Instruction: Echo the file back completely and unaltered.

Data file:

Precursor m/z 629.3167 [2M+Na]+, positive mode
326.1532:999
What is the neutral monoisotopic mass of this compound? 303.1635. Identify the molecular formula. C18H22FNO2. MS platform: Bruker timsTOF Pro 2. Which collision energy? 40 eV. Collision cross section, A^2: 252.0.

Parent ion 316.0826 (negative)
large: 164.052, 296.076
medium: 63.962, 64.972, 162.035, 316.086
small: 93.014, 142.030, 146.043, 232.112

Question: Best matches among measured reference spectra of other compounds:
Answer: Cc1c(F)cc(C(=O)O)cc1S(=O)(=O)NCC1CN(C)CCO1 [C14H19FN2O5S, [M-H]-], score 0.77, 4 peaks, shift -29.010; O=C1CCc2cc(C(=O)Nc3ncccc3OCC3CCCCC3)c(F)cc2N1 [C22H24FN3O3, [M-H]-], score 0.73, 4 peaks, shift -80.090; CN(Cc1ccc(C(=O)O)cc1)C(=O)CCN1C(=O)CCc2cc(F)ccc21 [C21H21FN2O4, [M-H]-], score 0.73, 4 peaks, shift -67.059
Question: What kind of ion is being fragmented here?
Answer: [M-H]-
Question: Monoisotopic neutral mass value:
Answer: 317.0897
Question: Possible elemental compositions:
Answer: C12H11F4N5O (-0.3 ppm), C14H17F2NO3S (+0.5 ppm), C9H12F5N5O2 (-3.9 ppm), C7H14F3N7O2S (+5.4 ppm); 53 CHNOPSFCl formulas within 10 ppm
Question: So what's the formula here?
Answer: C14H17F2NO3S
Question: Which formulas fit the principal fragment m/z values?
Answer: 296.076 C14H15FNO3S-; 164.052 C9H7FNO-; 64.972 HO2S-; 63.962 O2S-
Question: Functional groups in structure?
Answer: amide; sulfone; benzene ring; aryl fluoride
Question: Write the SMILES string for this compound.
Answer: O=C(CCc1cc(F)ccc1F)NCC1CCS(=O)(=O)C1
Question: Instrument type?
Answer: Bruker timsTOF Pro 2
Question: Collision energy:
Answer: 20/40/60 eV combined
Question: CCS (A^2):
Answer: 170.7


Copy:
Precursor m/z 629.3167 [2M+Na]+, positive mode
326.1532:999
What is the neutral monoisotopic mass of this compound? 303.1635. Identify the molecular formula. C18H22FNO2. MS platform: Bruker timsTOF Pro 2. Which collision energy? 40 eV. Collision cross section, A^2: 252.0.

Parent ion 316.0826 (negative)
large: 164.052, 296.076
medium: 63.962, 64.972, 162.035, 316.086
small: 93.014, 142.030, 146.043, 232.112

Question: Best matches among measured reference spectra of other compounds:
Answer: Cc1c(F)cc(C(=O)O)cc1S(=O)(=O)NCC1CN(C)CCO1 [C14H19FN2O5S, [M-H]-], score 0.77, 4 peaks, shift -29.010; O=C1CCc2cc(C(=O)Nc3ncccc3OCC3CCCCC3)c(F)cc2N1 [C22H24FN3O3, [M-H]-], score 0.73, 4 peaks, shift -80.090; CN(Cc1ccc(C(=O)O)cc1)C(=O)CCN1C(=O)CCc2cc(F)ccc21 [C21H21FN2O4, [M-H]-], score 0.73, 4 peaks, shift -67.059
Question: What kind of ion is being fragmented here?
Answer: [M-H]-
Question: Monoisotopic neutral mass value:
Answer: 317.0897
Question: Possible elemental compositions:
Answer: C12H11F4N5O (-0.3 ppm), C14H17F2NO3S (+0.5 ppm), C9H12F5N5O2 (-3.9 ppm), C7H14F3N7O2S (+5.4 ppm); 53 CHNOPSFCl formulas within 10 ppm
Question: So what's the formula here?
Answer: C14H17F2NO3S
Question: Which formulas fit the principal fragment m/z values?
Answer: 296.076 C14H15FNO3S-; 164.052 C9H7FNO-; 64.972 HO2S-; 63.962 O2S-
Question: Functional groups in structure?
Answer: amide; sulfone; benzene ring; aryl fluoride
Question: Write the SMILES string for this compound.
Answer: O=C(CCc1cc(F)ccc1F)NCC1CCS(=O)(=O)C1
Question: Instrument type?
Answer: Bruker timsTOF Pro 2
Question: Collision energy:
Answer: 20/40/60 eV combined
Question: CCS (A^2):
Answer: 170.7